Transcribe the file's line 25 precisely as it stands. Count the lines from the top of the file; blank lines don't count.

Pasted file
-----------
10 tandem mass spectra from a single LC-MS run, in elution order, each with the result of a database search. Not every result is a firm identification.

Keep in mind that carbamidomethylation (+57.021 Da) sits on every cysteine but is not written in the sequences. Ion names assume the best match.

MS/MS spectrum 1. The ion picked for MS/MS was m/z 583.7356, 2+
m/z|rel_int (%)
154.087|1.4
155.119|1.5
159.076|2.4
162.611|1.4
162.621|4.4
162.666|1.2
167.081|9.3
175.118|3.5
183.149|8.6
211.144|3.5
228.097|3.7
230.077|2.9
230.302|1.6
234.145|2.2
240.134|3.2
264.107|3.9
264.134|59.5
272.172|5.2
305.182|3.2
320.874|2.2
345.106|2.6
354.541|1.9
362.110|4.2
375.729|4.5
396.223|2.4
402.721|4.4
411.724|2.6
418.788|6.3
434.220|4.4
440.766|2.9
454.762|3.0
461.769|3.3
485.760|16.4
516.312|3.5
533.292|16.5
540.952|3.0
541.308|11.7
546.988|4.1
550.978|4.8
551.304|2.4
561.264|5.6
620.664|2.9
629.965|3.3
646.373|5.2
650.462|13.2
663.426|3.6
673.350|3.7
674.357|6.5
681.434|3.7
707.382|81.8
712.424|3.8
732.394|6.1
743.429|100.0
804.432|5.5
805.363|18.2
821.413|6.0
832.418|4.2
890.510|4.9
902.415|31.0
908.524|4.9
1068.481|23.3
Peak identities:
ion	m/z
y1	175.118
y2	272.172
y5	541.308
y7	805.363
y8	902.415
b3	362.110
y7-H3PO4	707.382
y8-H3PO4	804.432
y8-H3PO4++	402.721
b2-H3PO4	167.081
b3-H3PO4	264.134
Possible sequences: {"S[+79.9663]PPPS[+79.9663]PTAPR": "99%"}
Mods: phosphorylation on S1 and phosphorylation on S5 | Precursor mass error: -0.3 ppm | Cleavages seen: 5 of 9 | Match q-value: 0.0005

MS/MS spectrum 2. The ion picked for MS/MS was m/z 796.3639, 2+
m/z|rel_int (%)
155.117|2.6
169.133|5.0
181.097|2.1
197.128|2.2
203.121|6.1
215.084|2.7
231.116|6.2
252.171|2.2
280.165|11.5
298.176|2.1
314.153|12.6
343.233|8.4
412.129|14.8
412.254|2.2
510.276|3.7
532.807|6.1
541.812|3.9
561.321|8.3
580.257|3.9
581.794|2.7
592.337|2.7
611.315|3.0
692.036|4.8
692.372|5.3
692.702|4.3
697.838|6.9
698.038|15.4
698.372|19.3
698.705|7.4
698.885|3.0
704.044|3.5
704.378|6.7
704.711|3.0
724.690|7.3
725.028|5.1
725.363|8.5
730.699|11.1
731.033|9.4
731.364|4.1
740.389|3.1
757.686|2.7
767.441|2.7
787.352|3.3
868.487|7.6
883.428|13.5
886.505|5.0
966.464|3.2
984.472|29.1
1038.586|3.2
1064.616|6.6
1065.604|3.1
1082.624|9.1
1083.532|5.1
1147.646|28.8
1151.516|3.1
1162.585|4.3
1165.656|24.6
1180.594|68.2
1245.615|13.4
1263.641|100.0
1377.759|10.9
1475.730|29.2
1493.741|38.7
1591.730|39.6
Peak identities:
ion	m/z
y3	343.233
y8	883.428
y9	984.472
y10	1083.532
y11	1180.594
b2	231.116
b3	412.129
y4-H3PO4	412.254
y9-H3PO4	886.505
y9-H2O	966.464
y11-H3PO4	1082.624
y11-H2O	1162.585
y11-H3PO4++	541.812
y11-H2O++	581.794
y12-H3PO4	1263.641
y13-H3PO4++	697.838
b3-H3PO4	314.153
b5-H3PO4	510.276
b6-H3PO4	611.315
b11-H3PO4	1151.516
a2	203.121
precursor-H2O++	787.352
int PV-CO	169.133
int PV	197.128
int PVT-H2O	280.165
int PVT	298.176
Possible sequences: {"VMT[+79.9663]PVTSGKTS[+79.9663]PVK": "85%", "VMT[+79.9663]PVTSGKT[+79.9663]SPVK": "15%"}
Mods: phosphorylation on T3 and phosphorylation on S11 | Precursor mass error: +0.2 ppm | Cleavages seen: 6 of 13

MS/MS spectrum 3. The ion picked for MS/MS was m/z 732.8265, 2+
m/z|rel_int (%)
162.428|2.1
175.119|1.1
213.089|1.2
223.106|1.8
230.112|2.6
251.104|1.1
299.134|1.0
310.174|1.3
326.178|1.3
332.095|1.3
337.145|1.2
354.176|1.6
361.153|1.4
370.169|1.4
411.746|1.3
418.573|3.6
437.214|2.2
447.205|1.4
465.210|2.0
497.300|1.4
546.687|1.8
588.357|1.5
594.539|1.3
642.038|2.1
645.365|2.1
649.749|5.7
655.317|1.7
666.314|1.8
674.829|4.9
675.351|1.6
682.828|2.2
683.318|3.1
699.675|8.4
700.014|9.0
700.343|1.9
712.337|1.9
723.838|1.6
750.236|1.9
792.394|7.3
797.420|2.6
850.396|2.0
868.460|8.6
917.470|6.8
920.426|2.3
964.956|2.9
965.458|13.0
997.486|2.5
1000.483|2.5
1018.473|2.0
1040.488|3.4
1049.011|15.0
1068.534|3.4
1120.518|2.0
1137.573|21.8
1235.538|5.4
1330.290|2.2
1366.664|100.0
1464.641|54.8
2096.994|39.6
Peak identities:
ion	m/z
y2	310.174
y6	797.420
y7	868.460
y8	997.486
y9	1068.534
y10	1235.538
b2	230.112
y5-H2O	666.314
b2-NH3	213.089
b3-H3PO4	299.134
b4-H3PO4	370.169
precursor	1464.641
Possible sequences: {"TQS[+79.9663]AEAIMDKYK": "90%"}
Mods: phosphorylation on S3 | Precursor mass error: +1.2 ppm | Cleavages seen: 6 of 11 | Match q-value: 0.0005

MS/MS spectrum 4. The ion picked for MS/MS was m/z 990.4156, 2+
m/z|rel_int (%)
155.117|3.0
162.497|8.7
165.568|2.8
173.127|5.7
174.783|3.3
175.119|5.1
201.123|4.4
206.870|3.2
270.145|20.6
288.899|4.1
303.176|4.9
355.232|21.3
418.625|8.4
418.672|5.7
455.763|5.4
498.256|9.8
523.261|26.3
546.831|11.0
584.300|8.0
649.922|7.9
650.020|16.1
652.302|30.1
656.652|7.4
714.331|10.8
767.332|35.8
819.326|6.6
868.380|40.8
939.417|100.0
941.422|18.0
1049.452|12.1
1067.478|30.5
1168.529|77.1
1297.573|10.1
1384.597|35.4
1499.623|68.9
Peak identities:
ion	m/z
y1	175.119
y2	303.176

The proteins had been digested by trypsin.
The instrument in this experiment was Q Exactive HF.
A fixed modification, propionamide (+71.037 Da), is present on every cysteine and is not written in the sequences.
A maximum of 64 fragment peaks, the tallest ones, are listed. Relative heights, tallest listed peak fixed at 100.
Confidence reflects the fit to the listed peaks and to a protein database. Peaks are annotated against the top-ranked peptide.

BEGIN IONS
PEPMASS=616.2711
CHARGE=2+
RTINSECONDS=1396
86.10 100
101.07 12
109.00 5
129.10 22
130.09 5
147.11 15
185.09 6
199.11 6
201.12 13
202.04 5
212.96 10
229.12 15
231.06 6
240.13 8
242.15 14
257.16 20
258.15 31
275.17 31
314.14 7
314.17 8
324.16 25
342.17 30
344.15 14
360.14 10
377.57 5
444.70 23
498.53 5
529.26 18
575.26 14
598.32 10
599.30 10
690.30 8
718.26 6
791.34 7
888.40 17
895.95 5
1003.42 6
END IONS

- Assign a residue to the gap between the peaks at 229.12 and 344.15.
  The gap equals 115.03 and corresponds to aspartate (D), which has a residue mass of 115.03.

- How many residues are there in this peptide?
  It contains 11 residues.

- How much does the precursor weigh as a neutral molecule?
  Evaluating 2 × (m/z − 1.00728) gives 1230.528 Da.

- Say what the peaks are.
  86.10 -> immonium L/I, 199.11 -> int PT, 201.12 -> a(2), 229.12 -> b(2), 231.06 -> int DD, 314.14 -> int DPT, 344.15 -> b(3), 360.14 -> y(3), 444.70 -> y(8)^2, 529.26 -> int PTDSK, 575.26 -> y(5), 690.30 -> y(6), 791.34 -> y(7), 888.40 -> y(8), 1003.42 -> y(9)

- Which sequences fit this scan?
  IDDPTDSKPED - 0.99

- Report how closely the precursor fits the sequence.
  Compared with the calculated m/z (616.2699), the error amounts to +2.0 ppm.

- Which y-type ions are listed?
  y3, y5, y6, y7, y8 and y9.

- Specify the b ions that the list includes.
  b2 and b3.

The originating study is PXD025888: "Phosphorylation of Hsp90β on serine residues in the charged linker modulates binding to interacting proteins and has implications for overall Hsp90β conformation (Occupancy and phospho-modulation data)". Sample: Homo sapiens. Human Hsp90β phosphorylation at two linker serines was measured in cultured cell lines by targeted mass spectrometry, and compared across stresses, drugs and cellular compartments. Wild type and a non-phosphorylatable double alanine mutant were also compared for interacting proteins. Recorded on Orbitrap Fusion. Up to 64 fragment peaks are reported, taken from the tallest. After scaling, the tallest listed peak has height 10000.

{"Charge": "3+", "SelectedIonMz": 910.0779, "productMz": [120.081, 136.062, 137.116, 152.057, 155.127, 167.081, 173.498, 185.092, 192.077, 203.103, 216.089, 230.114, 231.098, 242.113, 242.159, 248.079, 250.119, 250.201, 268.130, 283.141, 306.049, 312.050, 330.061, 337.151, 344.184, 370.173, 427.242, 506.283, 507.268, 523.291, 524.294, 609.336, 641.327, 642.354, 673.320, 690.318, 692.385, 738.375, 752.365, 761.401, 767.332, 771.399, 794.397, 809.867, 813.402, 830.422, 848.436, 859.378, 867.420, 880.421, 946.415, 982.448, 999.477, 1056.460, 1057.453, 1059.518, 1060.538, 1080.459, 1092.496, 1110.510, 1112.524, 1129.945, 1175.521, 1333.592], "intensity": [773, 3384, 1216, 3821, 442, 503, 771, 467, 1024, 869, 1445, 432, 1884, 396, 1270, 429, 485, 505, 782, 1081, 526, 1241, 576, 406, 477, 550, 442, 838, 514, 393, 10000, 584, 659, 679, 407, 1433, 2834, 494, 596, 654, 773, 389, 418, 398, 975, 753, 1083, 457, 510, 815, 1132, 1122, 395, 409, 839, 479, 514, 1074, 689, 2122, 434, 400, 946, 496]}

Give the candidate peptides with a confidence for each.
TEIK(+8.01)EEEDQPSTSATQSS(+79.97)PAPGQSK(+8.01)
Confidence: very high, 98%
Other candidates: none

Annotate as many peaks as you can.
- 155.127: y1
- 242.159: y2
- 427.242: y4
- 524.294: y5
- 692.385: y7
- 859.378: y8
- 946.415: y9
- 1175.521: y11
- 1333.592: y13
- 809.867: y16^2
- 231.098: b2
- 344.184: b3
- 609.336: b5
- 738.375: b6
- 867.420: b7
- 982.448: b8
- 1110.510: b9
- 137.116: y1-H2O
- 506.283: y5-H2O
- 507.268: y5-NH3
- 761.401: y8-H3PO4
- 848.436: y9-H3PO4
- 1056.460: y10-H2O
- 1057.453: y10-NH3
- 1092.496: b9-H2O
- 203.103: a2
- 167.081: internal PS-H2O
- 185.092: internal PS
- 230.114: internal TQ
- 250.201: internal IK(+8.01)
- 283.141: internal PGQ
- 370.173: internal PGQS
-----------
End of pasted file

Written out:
345.106|2.6